[erlang-questions] 回复: How to make a short circuit in erlang ?

Richard A. O'Keefe ok@REDACTED
Tue Mar 26 07:14:05 CET 2013

On 26/03/2013, at 4:24 PM, 饕餮 wrote:

> hmmmmm
> Something I just don't agree.
> I use Something == false.

This is, I repeat, Bad Style in ANY Programming Language.

It has been bad style ever since Algol got the Boolean type in
1960 and Fortran got the LOGICAL type in 1961.

> Because I do not name the variable like Is_Something_Right (Apologize for my mike).

Why do you think that a bad choice of names justifies inappropriate comparison?

> !Is_Something_Right could be a better code style.
> !Something , in my opinion, is not better than Something == false.

It is, if Something is well named.

The important thing here is that Boolean values are part of a Boolean
_algebra_, and by avoiding the natural operations of that algebra,
you are making combinations of Booleans __hard to think__ when they
need not be.

I must point out that having Boolean-valued variables _at all_ in Erlang
is definitely odd.  It's possible.  It's not _wrong_.  But it _is_ odd,
and there is usually a more idiomatic way to do it.
> I have see this code style in my project as you write.
> example(Foo, Bar, Ugh) ->
>     case {Foo, Bar, Ugh}
>       of {false, _, _} -> . . .
>        ; {true, false, _} -> . . .
>        ; {true, true, false} -> . . .
>        ; {true, true, true} -> . . .
>     end. 
> But when look at the {true,true,false}.
> I still need to check which one is true , and which is false (I'm just stupid as a duck).

When you look at the {true,true,false} case, you can *see* which one
is false (Ugh) and which are not (Foo, Bar).  If you can't, you have
too much code in one place.

Of course, something like this should be encoded using one expression
with multiple values rather than several Booleans. 

> And There could be 8 different status.
> That means I should write 8 entry for 3 judgement

No, for three judgements you need three entries.

Let's switch to Haskell for the moment.

Let t1, t2, t3 be three arbitrary expressions of type Bool
and e1, e2, e3, e4 be four arbitrary expressions of a
common type alpha.

	if t1 then e1 else
	if t2 then e2 else
	if t3 then e3 else t4
	case (t1,t2,t3) of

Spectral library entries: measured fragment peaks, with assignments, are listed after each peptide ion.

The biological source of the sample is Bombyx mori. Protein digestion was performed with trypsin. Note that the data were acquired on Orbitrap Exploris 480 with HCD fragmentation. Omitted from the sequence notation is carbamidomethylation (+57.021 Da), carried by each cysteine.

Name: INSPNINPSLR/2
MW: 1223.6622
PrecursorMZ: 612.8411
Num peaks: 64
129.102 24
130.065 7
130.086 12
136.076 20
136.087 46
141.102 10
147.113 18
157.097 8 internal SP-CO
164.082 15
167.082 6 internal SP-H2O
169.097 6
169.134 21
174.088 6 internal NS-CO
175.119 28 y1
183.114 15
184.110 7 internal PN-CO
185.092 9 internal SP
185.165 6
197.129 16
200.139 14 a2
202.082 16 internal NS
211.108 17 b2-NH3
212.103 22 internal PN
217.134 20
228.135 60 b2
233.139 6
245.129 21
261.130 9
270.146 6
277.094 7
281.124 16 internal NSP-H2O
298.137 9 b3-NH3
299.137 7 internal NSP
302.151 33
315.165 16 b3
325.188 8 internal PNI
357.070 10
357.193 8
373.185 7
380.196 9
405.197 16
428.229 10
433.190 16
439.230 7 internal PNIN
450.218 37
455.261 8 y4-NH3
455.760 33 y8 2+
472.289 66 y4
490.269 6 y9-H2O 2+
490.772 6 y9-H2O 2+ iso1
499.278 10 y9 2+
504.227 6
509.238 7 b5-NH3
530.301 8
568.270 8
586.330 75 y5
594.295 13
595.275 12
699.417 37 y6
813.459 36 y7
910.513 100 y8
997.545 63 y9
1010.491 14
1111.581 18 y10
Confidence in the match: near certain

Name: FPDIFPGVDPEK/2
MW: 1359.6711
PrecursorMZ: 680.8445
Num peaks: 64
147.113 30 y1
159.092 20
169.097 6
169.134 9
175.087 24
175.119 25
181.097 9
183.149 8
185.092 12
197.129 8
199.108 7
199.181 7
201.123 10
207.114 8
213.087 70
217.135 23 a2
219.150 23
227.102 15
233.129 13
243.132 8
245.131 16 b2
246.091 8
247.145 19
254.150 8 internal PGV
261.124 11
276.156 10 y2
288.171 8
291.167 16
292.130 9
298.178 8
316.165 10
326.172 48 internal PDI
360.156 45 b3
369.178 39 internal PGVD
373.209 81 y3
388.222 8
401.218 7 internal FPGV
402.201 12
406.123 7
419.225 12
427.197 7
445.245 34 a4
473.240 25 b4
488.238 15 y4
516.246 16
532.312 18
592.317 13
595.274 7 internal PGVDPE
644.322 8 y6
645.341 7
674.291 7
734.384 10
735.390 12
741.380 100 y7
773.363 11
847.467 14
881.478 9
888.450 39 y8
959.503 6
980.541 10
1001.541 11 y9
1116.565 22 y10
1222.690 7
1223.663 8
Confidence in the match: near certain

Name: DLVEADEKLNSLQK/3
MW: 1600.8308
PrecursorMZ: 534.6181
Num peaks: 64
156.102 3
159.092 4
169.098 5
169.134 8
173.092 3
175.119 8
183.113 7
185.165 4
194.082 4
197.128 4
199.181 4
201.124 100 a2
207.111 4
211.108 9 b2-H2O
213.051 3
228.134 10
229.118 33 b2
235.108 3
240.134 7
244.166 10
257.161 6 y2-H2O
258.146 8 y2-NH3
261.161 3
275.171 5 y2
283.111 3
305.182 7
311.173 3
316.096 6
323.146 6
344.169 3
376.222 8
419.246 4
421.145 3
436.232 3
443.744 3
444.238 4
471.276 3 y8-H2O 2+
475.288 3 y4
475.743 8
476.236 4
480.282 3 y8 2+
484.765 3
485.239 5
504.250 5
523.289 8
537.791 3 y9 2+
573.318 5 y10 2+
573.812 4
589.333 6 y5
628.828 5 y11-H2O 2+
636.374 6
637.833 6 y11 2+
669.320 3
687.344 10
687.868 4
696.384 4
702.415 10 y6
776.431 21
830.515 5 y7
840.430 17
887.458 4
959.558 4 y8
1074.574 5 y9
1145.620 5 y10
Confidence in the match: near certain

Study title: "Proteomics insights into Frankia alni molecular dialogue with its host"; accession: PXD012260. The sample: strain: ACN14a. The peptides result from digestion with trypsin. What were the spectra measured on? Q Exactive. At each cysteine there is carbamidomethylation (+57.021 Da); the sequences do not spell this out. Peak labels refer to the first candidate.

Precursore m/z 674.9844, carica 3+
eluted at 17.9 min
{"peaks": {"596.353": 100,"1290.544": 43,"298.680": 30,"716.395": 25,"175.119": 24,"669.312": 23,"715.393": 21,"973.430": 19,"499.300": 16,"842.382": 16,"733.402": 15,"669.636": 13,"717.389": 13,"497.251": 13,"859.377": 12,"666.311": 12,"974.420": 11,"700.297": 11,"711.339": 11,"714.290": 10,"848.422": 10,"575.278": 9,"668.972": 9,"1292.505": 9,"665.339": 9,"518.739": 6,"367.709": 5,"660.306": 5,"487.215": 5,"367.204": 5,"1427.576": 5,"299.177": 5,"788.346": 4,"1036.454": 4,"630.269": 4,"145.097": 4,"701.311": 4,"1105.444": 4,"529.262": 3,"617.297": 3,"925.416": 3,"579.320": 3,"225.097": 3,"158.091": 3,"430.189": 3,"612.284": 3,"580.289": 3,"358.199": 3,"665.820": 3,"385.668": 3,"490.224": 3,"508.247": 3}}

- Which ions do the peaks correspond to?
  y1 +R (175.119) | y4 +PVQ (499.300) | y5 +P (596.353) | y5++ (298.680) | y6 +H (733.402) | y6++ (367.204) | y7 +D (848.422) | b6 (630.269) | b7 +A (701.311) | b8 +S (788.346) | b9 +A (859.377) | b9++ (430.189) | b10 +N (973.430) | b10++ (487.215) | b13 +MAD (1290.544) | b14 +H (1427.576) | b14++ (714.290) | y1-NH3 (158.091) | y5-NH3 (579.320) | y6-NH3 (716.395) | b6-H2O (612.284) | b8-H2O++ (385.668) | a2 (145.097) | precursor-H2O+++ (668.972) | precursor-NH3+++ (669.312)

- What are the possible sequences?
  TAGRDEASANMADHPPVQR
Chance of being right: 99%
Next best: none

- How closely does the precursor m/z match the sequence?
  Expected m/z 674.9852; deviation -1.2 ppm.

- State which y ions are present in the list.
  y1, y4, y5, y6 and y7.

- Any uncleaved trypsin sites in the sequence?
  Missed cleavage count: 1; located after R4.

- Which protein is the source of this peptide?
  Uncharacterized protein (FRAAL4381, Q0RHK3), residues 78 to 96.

(True, _,    _)     -> e1
	  (False,True, _)     -> e2  
	  (False,False,True)  -> e3
	  (False,False,False) -> e4

are equivalent.  In fact, a good Haskell compiler will probably generate the
same code for both of them.

Both examples make FOUR judgements based on THREE variables.

In Erlang, they are only equivalent in the absence of exceptions and
side effects.

But the scheme as outlined does *NOT* have 2^n branches; it has
*exactly* the same number of branches as an 'if' nest would have.
So your argument for disliking it is unsound.

> I just wonder is there any way like return in other language could just return and ignore the step below.

Many other programming languages do _not_ have a 'return e;' statement.
In particular, functional languages such as ML, Clean, Haskell, and F#
don't.  From a web page about F#:

	One of the limitations of F# is that it doesn't very well
	support some of the advanced imperative language constructs
	such as break, continue or imperative style of returning
	value from a function, meaning that you can't write something
	like return false in the middle of the function.  This has
	good reasons.

> And Now I know there are no way to do like that.

A real example of something you need to write would be really really useful.

Here's a little example.
We are given two tuples Whole and Part and want to find
the smallest integer I such that Whole[I..I+tuple_size(Part)-1] = Part.
We want to return 0 if there is no such I.  We might begin

    index_of_subtuple(Whole, Part)
      when is_tuple(Whole), is_tuple(Part), tuple_size(Whole) >= tuple_size(Part) ->
        . . . straightforward case . . .;
    index_of_subtuple(Whole, Part)
      when is_tuple(Whole), is_tuple(Part) ->

You are probably used to the idea that a function can have only one body,
which is not true in Erlang (or Haskell, or ML, or Clean, or F#, . . .).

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